Points should allow for starting with dead or low battery, but what is battery voltage key off? A good battery makes for easier starting & better spark. You want to have about 12.6v or more. Charge battery if needed. Disconnect battery during charging so you don't over heat Zener diode.

What is your voltage to coils (both). You may be getting low volts to left coil for some reason. With poor voltage you can get spark with plug removed, but not installed during compression stroke.

If the carb tickles freely it's getting gas. But is the gas actually getting into the carb throat? That can be hard to tell. I'd remove idle mixture screw at least. Shoot some carb cleaner spray with the straw into the bore. That might blow the jet free. Hard to remove idle jet for cleaning with carb installed. Take bowl drain out when you do this. Compressed air into bore for mixture screw is very helpful, but again make sure bowl drain is removed. Often you can at least temporarily clear idle fuel passage doing this.

I would remove valve adjuster caps & verify you at least have clearance on all 4 valves. I know you said compression is good, but you need to leave no stone unturned. As was stated, you need to go back to basics.

If you have:
Compression
Air getting in through carbs
Fuel getting through carbs
Spark
Timing is correct or close
Motor will start & run. If it doesn't one or more of above is faulty.

You've got some work to do. Take your time. Verify everything is ok best you can.

Here is photo of the later points plate.
Don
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Last edited by TR7RVMan; 03-16-2019 at 04:31 AM. Reason: changed sentences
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post #7 of 71 (permalink) Old 03-16-2019, 04:55 AM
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Hi,

Quote:
Originally Posted by Stopngo View Post
Throwing parts at it such as 2 brand new coils all in vain.
If you don't have them already, throwing money at a compression tester and multi-meter would be less "in vain"; you need a more-comprehensive toolkit to keep these old heaps going ...

Compression tester should screw into plug holes (press-in type are cheaper but don't include the necessary assistant), hold WOT and kick the engine over 'til the pressure stops rising. Check both cylinders the same way, pressures should be within ~10 psi/700 millibars of each other. Actual pressures more useful than "Good compression".

Multi-meter is so you can check new coil and electrical connections between it and engine.

Thought: try disconnecting the non-working cylinder's connection to its condenser - as standard, one of two male spade terminals protruding from a black rubber 'box' under the tank front mounting; if the wiring's standard, offending cylinder's condenser wire is the same colours as its points wire. Having disconnected, if the offending cylinder fires normally, the condenser is donald*; replace both as the other one isn't far behind.

Hth.

Regards,

* If you haven't come across the term before, it's English rhyming slang, short for "donald ducked".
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Last edited by StuartMac; 03-16-2019 at 04:59 AM.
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post #8 of 71 (permalink) Old 03-16-2019, 10:32 AM Thread Starter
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Thanks. all for the well laid out homework assignment. I am lucky enough to have an original Factory Workshop Manual but wish I was more understanding of electrical basics.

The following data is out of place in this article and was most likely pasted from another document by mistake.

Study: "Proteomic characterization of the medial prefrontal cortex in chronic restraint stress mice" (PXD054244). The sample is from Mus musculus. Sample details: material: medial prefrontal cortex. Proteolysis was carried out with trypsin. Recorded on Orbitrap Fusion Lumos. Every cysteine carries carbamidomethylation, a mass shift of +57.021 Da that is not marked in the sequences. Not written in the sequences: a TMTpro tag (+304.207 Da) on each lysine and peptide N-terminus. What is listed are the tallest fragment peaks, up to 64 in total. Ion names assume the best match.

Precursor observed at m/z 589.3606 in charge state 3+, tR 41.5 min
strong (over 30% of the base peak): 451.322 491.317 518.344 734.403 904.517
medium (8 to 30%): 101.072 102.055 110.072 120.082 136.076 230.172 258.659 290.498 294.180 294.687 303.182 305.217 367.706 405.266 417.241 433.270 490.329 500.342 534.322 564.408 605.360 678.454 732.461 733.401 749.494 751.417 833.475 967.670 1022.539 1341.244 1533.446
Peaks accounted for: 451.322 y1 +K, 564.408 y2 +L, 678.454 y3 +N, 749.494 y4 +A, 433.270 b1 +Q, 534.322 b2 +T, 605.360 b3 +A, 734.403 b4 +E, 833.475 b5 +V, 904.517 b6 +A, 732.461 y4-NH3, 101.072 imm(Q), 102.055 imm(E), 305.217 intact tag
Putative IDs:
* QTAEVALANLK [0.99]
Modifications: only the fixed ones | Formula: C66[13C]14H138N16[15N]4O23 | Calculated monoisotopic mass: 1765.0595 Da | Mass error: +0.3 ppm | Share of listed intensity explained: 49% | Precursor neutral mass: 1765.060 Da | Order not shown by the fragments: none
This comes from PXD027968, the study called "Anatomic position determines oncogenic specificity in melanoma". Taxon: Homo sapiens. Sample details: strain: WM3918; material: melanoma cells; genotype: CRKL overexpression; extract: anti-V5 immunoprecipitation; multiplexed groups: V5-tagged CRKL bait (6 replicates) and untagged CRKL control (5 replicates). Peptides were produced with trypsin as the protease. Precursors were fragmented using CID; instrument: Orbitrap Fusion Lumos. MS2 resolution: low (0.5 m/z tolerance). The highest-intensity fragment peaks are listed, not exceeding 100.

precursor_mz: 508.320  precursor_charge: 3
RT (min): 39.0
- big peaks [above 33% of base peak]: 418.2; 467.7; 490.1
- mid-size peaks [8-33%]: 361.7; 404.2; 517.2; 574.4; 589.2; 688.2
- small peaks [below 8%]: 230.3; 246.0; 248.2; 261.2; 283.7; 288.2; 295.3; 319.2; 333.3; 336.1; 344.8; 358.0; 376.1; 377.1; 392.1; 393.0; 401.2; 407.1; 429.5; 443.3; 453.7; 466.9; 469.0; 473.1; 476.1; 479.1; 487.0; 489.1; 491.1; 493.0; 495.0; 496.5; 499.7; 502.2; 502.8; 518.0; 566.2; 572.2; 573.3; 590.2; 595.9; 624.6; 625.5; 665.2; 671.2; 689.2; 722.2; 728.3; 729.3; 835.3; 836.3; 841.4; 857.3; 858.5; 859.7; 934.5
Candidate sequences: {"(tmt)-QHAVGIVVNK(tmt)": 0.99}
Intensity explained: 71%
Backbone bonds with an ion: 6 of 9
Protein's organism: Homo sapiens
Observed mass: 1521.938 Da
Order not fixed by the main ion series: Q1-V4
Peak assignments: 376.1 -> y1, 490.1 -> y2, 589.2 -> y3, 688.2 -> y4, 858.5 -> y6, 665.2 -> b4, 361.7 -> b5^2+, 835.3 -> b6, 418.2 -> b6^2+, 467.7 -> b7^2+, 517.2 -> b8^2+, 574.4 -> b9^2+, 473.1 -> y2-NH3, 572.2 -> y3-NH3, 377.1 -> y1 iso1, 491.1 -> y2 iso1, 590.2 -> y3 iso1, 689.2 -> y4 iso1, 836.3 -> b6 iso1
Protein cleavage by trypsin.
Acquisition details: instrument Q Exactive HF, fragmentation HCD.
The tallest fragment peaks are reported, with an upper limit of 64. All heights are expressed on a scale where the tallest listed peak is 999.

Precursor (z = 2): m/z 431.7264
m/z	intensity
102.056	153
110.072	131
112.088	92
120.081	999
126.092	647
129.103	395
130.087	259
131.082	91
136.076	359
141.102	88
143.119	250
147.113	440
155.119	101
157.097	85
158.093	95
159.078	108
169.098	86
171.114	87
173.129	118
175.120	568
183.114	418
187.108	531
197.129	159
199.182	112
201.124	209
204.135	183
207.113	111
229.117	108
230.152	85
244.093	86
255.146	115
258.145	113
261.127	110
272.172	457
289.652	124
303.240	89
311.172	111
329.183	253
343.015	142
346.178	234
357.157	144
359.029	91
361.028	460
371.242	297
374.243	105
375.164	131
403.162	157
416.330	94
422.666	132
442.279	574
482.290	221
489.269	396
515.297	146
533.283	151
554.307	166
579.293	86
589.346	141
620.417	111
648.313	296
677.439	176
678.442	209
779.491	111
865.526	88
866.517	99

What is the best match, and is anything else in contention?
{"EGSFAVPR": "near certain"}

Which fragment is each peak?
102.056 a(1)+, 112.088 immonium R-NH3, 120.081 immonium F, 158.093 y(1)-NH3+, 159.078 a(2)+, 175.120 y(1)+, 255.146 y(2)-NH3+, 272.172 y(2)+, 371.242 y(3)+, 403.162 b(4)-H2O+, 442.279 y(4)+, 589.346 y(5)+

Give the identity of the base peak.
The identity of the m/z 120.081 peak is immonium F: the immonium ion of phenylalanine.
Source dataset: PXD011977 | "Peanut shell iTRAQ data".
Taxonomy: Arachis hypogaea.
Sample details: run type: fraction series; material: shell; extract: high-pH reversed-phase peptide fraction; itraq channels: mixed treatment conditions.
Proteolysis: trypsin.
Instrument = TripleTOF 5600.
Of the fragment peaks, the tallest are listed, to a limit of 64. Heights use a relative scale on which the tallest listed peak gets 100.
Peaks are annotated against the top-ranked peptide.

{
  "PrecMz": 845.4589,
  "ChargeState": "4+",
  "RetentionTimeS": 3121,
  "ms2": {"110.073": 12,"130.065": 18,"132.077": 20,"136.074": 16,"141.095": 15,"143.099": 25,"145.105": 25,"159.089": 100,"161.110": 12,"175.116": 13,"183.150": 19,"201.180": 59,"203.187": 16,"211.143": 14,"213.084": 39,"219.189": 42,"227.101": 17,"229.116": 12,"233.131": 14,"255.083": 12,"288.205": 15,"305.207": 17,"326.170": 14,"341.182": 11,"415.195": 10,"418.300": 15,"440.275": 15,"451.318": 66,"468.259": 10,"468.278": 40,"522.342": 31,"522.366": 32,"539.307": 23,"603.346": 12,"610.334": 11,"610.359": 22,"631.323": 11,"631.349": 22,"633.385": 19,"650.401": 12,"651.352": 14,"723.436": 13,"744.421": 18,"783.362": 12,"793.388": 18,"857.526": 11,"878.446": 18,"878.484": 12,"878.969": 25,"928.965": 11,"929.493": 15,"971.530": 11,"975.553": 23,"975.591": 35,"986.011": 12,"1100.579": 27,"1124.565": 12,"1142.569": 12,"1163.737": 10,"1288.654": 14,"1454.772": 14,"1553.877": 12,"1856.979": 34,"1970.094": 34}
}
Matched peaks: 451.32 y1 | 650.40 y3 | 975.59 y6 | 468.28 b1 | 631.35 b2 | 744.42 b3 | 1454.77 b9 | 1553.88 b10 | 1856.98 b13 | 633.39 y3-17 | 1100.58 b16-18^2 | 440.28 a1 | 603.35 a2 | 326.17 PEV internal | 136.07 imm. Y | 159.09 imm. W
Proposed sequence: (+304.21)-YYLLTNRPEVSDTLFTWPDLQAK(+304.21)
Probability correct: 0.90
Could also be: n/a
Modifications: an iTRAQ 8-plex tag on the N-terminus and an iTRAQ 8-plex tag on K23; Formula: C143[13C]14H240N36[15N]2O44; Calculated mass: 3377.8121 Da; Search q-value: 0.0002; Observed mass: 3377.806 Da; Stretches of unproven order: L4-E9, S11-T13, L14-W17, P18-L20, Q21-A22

It will take time before I get back to you as I sift through all your info.

A lot of what is mentioned has been done but I will certainly do it all over if need be.

Carbs have been completely dismantled and every detail followed in the manual. Carbs are new with about 200 miles on them from 2008.

Timing is confirmed and point gaps and point contact checked with ohm meter but the suggestion about the insulator on the moving contacts is of great interest and will be scrutinized today.

Of equally immediate interest is that condensor pack under the front tank mounts which will also be high on the agenda. Thanks for that directive. It might be a winner.

Anyhow as one of my neighbors always said.......... Let's not talk it to death.... Let's do something even if its wrong. 💡🙏 Will keep you informed when news is available.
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post #9 of 71 (permalink) Old 03-16-2019, 06:22 PM Thread Starter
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Quote:
Having disconnected, if the offending cylinder fires normally, the condenser is donald*;
Im afraid to ask a silly question here but does the above suggest it will run without the condenser? Is there a way to bench test the condenser with a multimeter?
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post #10 of 71 (permalink) Old 03-16-2019, 06:52 PM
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Hi Stopngo,
The engine will run without a condenser, but you will burn your points out very quickly.

To test, remove the condenser.
Put the multimeter on Ohms, touch one probe on the case the other on the wire. Hold for a few seconds, this will charge the condenser from the multimeters battery.
Leave it for a minute.
Now change to DC 20volts, and put the probes back as before, the condenser should show the voltage from the multimeterís battery. The voltage reading will drop as the condenser discharges through the multimeter.
No voltage reading indicates it is bad, holding the voltage for a minute indicates it is good.

Condensers tend to deteriorate with age, heat, vibration, I like to think of them as a service item that needs regular replacement.

Regards
Peg.